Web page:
Copies of this insert were distributed to the four counties in which we normally publish, which includes all 14 communities (from Montrose to Silverton and from Ridgway to Norwood to name a few) and was produced solely here in Ouray County.
That’s what a community newspaper that has always had the capabilities of reaching the region is all about. We just did what we normally do and reached out to our normal regional readers. Pretty easy concept, don’t you think? We didn’t make special arrangements to produce regional coverage – it’s what we’ve always done!
Our classy 12-page insert is stocked with numerous feature stories and photos, a way of making anyone’s experience – first time or not – worthwhile. Three of our writers did a fine job in producing feel-good and informative material. And our graphic designer did a bang up job on the cover, which depicts 2007 champion Evgeny Kryvosheytsev en route to the title in his Ice Festival.
I hope you enjoy our insert. It was a pleasure to produce in our support of the Ouray Ice Park and Ice Festival.
Hometown made ESPN.com
I took the pleasure is watching my old high school’s former assistant football coach being carried off the field on his players’ shoulders Wednesday night (Jan. 1) in the Fiesta Bowl as the West Virginia Mountaineers, under interim head coach Bill Stewart, put a thumpin’ on the No. 4-ranked Oklahoma Sooners.
Stewart grew up 11 miles from my hometown in the “Mountain State” and then later came down the Ohio River to the dynasty high school program we had. It apparently paid off since he moved through the ranks of high school rather quickly to small college coaching and then to the big time, which also included a stint as an assistant at my college alma mater, Marshall, and at Air Force near Colorado Springs.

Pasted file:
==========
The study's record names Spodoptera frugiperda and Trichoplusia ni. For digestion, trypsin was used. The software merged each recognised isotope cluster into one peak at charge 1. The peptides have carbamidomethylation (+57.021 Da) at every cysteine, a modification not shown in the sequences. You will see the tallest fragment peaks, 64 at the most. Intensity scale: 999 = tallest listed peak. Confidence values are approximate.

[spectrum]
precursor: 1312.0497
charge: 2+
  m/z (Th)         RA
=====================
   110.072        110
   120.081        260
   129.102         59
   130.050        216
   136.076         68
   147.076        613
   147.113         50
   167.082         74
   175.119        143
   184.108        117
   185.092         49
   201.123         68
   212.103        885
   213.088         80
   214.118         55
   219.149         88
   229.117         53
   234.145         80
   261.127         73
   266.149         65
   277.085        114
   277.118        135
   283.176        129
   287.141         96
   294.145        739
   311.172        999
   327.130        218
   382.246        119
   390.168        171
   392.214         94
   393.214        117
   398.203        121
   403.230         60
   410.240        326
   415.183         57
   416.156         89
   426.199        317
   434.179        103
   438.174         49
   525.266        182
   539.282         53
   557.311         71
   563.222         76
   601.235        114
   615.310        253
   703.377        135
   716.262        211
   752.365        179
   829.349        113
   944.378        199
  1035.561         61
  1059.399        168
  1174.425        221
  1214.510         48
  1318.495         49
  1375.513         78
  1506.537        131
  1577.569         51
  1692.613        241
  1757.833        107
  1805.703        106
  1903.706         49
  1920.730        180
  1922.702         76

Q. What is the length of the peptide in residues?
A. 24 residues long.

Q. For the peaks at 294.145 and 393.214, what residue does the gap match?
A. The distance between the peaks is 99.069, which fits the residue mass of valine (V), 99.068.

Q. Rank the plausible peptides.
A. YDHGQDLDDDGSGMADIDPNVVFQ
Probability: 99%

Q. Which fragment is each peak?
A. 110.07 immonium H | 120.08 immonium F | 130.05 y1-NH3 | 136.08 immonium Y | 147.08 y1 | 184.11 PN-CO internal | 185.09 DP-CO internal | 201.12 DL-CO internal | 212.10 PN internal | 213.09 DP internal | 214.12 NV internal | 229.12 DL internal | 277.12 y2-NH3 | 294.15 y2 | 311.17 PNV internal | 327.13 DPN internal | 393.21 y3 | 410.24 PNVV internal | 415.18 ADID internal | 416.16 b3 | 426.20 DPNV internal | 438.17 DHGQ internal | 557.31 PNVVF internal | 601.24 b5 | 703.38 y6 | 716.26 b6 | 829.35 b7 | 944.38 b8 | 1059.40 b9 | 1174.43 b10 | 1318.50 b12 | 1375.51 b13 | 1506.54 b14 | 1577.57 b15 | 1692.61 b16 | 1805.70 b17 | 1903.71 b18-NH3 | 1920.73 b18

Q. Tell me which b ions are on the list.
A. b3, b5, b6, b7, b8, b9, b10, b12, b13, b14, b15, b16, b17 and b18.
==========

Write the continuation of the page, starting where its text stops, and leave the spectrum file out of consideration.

After “out coaching” (that wasn’t my quote, but one I found on ESPN.com) highly touted Sooners coach Bob Stoops, WVU took the “Interim” tag off Stewart’s title and gave him a reported five-year contract worth $800,000 per year in what proved to be, in my opinion, the toughest public job interview in sports.
“I think I’ve been interviewing for the last two-and-a-half weeks,” Stewart said in a story posted on ESPN.com on Thursday afternoon, which also alluded to his stint as an assistant at my old high school. “It’s been the longest interview in America.”
Well, he deserved the job hands down and even with a slice of humble pie. Never once did he mention Rich Rodriguez’s name – he’s the WVU alum and longtime head coach that bailed on the Mountaineers after an embarrassing loss to Pitt in the “Backyard Brawl” for the likes of the State Up North, also know as Michigan (it’s an Ohio term) – nor did he take sole credit for the victory over Oklahoma. He first and foremost gave the credit to his “young men.” He didn’t say it for the sake of making a pitch to be the next coach (he wasn’t named coach until the next morning and he went on record during the weeks leading up to the bowl game that he refused to “politic” for the position), but did it because he truly loved his players and respected them for the past eight years as an assistant. He didn’t walk out on them for the mere fact that he wanted more money to coach a struggling Michigan program.
My hat’s off to you, “Stew!”